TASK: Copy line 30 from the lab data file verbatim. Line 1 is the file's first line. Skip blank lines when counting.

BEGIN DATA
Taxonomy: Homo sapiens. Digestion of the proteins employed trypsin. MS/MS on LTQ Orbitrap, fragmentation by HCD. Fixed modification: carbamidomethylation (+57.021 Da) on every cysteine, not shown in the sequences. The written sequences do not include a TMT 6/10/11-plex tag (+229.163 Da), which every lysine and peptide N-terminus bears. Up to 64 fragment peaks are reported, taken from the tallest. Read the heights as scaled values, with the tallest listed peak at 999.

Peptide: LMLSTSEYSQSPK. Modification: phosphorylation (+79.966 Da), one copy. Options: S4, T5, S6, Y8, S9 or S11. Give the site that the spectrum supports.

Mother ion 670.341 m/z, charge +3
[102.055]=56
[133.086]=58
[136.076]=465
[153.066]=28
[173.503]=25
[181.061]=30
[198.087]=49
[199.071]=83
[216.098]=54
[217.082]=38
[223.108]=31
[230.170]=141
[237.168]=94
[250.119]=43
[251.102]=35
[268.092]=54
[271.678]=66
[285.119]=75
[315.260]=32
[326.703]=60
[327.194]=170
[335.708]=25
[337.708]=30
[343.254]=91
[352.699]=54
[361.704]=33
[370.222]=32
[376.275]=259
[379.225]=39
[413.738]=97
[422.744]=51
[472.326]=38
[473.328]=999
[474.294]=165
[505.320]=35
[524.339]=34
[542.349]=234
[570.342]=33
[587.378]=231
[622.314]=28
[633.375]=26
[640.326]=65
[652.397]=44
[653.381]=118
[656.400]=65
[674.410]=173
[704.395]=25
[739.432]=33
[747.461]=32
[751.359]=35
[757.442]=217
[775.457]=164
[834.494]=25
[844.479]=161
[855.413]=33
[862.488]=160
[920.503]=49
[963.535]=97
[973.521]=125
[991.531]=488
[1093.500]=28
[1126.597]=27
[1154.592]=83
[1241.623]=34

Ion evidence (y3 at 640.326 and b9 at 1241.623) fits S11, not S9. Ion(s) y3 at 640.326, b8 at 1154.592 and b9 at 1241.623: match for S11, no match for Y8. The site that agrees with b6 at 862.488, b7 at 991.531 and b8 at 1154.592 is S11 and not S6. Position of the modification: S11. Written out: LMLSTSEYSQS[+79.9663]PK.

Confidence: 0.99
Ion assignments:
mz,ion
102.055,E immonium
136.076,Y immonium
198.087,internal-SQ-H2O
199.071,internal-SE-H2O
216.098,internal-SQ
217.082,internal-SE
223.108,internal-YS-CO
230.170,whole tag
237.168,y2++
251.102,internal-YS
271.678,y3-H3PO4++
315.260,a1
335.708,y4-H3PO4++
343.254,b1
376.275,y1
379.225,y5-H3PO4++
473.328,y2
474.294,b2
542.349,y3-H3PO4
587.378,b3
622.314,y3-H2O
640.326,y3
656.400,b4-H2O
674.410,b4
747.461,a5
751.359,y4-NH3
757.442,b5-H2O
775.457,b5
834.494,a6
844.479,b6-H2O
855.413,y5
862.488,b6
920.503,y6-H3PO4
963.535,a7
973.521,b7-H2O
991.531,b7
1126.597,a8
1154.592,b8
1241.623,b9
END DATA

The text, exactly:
[370.222]=32